- Federal Risk and Authorization Management Program’s (FedRAMP) Security Assessment Framework;
- Center for Internet Security’s Critical Security Controls for Effective Cyber Defense, or
- International Organization for Standardization (ISO)/International Electrotechnical Commission’s (IEC) 27000 Family.
Companies that accept debit or credit card purchases must also comply with the Payment Card Industry’s Data Security Standards (PCI-DSS). Further, if the business is subject to additional state or federal industry-specific cybersecurity regulations, it must be in compliance with those as well to be considered ODPA-compliant.
Once a company is ODPA compliant, they are entitled to an affirmative legal defense in case of a breach. That is, when a data breach occurs, a business can use ODPA compliance as a defense in litigation that may arise as a result. In a tort case, the business would be required to prove that it was in complete compliance with ODPA at the time of the breach for this legal defense to be applicable. However, if they were in compliance, such a defense may be critical to saving a business thousands and even millions of dollars resulting from a judgment, as well as resulting legal fees when a breach occurs.
It must be noted that this new law may not have the intended effect of companies implementing stronger cybersecurity measures. First, ODPA is optional, and some businesses may simply choose to ignore it, especially as there are no disincentives for doing so. A business that has thus far failed to shore up its network security may still deprioritize it, leaving its operation at risk. Further, while the outlined frameworks are industry-leading standards, the law does not explicitly define a single cybersecurity standard that must be met or the criteria for reasonable conformance. Finally, the law could conceivably protect businesses with cybersecurity plans that mean its vague conformance criteria, yet are still negligent with consumer data.
Cybersecurity and Ohio’s Businesses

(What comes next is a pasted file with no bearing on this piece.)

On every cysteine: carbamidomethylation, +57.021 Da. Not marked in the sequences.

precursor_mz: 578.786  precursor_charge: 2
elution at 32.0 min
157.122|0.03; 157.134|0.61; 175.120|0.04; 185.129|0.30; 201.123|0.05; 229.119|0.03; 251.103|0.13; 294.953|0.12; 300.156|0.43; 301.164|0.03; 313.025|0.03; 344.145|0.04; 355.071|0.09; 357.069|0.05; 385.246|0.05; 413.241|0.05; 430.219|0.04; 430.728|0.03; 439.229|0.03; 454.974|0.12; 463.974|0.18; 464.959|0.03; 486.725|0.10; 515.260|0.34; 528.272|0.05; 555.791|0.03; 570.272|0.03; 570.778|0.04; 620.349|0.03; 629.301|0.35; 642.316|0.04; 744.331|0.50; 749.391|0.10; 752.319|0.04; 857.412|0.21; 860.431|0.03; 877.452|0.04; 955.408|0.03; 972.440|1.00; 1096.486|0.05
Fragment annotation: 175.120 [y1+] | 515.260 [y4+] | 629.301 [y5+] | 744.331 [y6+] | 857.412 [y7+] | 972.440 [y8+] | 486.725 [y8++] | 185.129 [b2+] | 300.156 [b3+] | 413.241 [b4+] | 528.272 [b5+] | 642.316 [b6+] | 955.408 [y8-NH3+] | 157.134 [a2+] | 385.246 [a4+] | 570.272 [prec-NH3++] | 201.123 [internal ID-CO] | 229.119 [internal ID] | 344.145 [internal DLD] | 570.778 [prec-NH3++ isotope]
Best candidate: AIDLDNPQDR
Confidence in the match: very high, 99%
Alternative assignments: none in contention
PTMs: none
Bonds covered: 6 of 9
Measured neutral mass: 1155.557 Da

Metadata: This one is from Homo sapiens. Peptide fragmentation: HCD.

However, the ODPA, as written, may encourage many businesses to further strengthen their existing cybersecurity protocols, given the legal shield it provides. As more businesses make hybrid-remote and fully remote work operations permanent, they remain more vulnerable to a successful breach. Downtime and ransom costs alone may cost a company hundreds of thousands if not millions of dollars, not to mention litigation costs from clients and vendors whose data has been compromised. It’s little wonder then that 60 percent of small businesses don’t survive six months after a data breach.
Implementing one of the cybersecurity frameworks ODPA considers as standards requires most businesses to change organizational processes, potentially make hiring or other personnel-related decisions, and adopt certain security technologies and methodologies. These frameworks evolve as threats do, requiring businesses to keep up-to-date with them and update their plans accordingly. However, doing so can not only provide your company with the benefit of ODPA’s legal protection, it can help keep your business safer.
Need support ensuring that your business is ODPA compliant? EasyIT has the resources and expertise you need. Having helped safeguard businesses throughout central Ohio for more than 20 years, we have experience developing and implementing cybersecurity plans that conform to ODPA’s standards. We also have worked with companies subject to other state and federal regulations and can help you identify the processes, personnel, and technologies you need to protect your business. Contact us today, and let’s help you secure your business.